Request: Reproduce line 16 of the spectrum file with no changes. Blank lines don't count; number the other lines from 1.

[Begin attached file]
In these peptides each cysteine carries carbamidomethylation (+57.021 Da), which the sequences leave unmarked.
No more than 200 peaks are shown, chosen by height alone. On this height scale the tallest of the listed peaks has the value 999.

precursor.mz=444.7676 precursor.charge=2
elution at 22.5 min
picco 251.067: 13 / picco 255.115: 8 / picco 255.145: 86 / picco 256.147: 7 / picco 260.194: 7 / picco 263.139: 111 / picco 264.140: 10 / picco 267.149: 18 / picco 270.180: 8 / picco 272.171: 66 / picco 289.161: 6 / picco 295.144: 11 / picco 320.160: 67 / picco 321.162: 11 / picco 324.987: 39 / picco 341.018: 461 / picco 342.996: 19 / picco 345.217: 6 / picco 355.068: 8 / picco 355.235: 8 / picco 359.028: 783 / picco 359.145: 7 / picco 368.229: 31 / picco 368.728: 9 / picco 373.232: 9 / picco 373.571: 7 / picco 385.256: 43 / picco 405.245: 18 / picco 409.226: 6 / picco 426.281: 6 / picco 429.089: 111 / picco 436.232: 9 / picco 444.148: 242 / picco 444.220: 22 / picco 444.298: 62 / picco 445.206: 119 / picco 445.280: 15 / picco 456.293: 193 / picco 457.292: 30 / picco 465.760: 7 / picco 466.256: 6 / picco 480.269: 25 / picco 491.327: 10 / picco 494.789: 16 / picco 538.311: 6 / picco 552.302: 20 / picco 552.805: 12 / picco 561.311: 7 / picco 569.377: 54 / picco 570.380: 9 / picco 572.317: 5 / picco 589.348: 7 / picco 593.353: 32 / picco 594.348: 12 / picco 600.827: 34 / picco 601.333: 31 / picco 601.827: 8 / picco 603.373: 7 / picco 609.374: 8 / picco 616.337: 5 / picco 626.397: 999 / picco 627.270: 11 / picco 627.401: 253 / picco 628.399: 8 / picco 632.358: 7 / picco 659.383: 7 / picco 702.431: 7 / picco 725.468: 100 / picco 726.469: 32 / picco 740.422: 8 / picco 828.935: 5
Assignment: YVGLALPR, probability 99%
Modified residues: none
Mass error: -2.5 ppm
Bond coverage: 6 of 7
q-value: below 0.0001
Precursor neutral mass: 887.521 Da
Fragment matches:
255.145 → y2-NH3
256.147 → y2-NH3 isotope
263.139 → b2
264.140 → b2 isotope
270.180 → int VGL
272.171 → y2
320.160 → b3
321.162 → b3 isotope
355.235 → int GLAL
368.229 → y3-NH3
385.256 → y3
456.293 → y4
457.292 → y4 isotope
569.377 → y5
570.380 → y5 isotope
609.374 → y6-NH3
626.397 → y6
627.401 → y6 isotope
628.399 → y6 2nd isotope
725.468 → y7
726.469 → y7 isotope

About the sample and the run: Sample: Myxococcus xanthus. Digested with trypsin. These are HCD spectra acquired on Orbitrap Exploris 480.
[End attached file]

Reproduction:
264.140 → b2 isotope